Aug. 9 was the 75th birthday of Smokey Bear and across the nation USDA Forest Service facilities along with many other well-wishers threw him a birthday party.
Here in the Almanor Basin the festivities were held at the Lassen National Forest’s Almanor Ranger District office beginning 5:30 p.m., Aug. 9.
As residents and visitors arrived there were games for the kids, birthday cards to color, photo opportunities for all and of course birthday cake.
Plenty of staff were on hand to help everyone enjoy the activities and of course help celebrate.
For those that don’t know the history of Smokey Bear, he was “born” Aug. 9, 1944, as a joint concept of the U.S. Forest Service and the Ad Council to have a fictional bear as the symbol for a national forest fire prevention ad campaign.
The original poster image of Smokey was created by artist Albert Staehle. It illustrated Smokey pouring a bucket of water on a campfire and a caption saying, “Care will prevent 9 out of 10 fires.”
As Smokey became more and more popular his image began to appear on a wide variety of forest fire prevention materials.
In 1947 Smokey started using the new slogan, “Only YOU Can Prevent Forest Fires!” which became very well known and was used until it was changed to “Only you can prevent wildfires” in 2001.
Smokey has been a national celebrity for many years with his likeness appearing on billboards, postage stamps and even hot-air balloons.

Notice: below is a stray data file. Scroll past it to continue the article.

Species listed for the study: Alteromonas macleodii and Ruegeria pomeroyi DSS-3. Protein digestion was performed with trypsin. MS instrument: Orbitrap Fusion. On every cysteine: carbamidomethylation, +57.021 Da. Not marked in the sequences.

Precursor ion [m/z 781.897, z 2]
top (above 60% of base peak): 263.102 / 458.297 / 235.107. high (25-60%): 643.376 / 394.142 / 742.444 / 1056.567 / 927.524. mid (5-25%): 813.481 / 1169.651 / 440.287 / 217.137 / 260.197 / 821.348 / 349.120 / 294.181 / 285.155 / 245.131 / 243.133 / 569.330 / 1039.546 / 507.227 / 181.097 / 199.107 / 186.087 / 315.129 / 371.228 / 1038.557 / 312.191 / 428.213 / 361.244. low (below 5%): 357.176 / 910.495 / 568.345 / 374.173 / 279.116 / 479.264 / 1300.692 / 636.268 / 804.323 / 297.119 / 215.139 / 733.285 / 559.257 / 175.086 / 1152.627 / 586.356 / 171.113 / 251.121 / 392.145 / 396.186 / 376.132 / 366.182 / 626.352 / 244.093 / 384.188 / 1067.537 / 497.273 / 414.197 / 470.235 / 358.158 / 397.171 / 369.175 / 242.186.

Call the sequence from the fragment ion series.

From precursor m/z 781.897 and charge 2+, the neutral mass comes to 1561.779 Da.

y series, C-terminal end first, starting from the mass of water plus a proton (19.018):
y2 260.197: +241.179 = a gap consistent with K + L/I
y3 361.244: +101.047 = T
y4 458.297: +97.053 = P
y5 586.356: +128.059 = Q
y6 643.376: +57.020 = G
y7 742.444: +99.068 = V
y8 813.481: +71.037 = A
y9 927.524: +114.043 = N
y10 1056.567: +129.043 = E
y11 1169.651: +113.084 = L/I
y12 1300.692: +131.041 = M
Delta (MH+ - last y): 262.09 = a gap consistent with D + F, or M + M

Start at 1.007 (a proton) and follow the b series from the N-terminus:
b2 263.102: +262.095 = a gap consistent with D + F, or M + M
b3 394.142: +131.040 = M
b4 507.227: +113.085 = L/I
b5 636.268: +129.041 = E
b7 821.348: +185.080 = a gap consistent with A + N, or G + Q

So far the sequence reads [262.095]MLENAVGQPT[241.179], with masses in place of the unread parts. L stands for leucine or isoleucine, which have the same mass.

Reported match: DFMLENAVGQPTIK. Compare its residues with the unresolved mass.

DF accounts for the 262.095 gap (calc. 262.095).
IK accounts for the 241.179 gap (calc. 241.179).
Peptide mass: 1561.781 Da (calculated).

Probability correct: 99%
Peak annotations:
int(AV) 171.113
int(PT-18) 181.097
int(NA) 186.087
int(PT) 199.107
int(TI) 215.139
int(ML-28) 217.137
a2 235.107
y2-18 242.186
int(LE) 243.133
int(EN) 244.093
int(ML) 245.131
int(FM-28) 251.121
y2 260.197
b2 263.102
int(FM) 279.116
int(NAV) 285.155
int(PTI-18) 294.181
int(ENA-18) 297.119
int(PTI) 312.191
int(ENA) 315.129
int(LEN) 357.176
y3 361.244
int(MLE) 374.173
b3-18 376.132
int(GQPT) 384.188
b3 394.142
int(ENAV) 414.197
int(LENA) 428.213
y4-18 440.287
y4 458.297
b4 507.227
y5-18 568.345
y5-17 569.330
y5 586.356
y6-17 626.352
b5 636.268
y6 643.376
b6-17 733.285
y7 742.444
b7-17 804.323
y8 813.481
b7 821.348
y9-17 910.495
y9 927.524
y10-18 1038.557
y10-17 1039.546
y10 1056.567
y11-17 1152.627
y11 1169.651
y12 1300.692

As coincidence would have it after the Smokey image had become quite well known, in the spring of 1950, during a fire in the Capitan Mountains of New Mexico, a young black bear caught in the burning forest climbed a tree trying to survive.
He did stay alive, but was badly burned and was named Hot-Foot Teddy. The roughly six-week old cub was brought to New Mexico Game and Fish Officer Ray Bell who was a pilot and flew him to a Santa Fe veterinarian for medical attention.
Bell then brought the cub home where he and his family nursed him back to health over a two-month period.
With the bravery and audacity of the little cub to overcome his injuries Bell thought he was the “living embodiment” of the fire prevention program created by the U.S. Forest Service and renamed him Smokey.
As the news about this real life bear named Smokey spread across the country, he was soon given a new home at the National Zoo in Washington, D.C., where he grew to be a 400-pound black bear.
During his 26-year life at the zoo he was the living symbol of forest fire prevention andplayed an important role in spreading messages about fire prevention and forest conservation.
Real life Smokey died in 1976 and was returned to Capitan, New Mexico, where he is buried in the State Historical Park, but the image and message he has spread are both timeless.